Tripp continues by setting the foundation of personal ministry in love. Counselors are to help people with the love that Christ shows the church. Many counselees will face fears and anxieties about their problems and counselors must help them face those fears as opposed to just spouting scripture at them. The counselor must let the counselee know three major things: the counselor has heard his/her struggle, God is there and understands his/her struggle, and the counselor will stand with the counselee and support them biblically. These things will build horizontal trust, vertical hope, and commitment to the process. Suffering will happen but it has a purpose. Counselors can tell personal stories to build a bridge between their past suffering and the suffering of the counselee. The counselor must not assume anything but rather, they should ask questions. All questions asked should be open-ended questions that provoke more than a simple yes or no answer.
Confrontations are necessary and they require love not condemnation. Counselors must not be afraid of confrontation. Confrontation serves a biblical purpose such as when Nathan confronted David and told him a parable that allowed David to see the error of his ways. Counselors must be like Nathan in that they must allow the confronted party the right to condemn themselves and repent of their sins. Tripp follows with a poignant point; the counselor must not become a mini messiah by confusing his or her own personal agenda with God’s agenda. Then, he concludes with the importance of accountability. Accountability provides structure, guidance, assistance, encouragement, and warning.
Tripp points out some biblical truths that were particularly edifying for me such as, “Sin is fundamentally idolatrous. I do wrong things because my heart desires something more than the Lord.” As a Christian, we do not often think in this manner but it is true. He follows shortly with “At its core, sin is moral thievery. It steals the worship that rightly belongs to God and gives it to someone or something else.” In addition, “Every human being is a worshiper, in active pursuit of the thing that rules his heart.” These statements concerning the nature of sin caused me to look at sin in a different manner. I gained a more thorough understanding of the problem of sin and how every Christian is susceptible to the problems it causes. Another enlightening passage is found in Tripp’s section on confrontation: “Failure to make loving rebuke part of our relationships gives the Devil a huge opportunity.” Here Tripp stresses the importance of love and the biblical preparation a counselor must undertake to achieve this love in any situation.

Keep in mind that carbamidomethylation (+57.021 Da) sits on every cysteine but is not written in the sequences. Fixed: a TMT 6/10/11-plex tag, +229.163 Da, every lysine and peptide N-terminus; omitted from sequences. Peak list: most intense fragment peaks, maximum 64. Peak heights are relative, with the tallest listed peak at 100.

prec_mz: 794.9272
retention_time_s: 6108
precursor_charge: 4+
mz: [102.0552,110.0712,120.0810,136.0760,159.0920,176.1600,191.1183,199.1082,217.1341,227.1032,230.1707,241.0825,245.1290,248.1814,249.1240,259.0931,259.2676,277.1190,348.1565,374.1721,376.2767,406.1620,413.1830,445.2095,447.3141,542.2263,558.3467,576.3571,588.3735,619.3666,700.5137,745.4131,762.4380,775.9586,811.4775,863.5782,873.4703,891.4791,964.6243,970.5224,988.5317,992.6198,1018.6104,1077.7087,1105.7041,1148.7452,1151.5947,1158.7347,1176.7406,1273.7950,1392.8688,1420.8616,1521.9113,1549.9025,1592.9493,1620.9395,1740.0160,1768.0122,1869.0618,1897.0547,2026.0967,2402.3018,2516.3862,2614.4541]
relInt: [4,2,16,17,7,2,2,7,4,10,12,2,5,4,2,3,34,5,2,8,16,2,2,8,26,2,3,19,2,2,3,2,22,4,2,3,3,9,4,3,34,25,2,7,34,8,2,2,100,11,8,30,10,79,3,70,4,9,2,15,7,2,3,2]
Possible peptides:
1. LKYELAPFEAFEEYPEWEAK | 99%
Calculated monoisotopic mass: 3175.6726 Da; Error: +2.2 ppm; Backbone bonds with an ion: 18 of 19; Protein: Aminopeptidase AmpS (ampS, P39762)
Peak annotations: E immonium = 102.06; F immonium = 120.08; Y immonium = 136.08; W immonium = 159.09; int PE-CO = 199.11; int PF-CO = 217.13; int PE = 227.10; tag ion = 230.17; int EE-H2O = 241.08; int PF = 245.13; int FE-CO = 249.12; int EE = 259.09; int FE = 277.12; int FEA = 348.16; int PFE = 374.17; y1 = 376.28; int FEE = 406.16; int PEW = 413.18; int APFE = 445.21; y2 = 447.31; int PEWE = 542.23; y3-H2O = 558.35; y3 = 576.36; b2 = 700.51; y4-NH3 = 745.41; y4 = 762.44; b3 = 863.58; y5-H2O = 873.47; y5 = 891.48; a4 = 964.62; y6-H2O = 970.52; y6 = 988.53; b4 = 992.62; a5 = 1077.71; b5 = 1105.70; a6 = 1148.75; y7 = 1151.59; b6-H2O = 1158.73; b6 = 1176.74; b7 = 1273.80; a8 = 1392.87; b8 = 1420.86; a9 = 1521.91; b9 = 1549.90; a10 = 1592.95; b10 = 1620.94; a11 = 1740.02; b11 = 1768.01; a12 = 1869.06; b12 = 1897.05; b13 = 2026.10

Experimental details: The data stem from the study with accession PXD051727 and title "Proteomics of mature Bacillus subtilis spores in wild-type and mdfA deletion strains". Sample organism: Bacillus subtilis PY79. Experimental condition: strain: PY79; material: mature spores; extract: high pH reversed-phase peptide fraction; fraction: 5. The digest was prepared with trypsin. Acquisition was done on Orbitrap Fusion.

This is a highly edifying and encouraging presentation of the biblical reason for many life problems Christians face and the biblical solution to those problems. This book will serve as a tool that I will use on a regular basis. With the helpful appendixes and homework suggestions, that the publisher gives the counselor the right to reproduce and distribute freely, I will find many uses for this book in the future.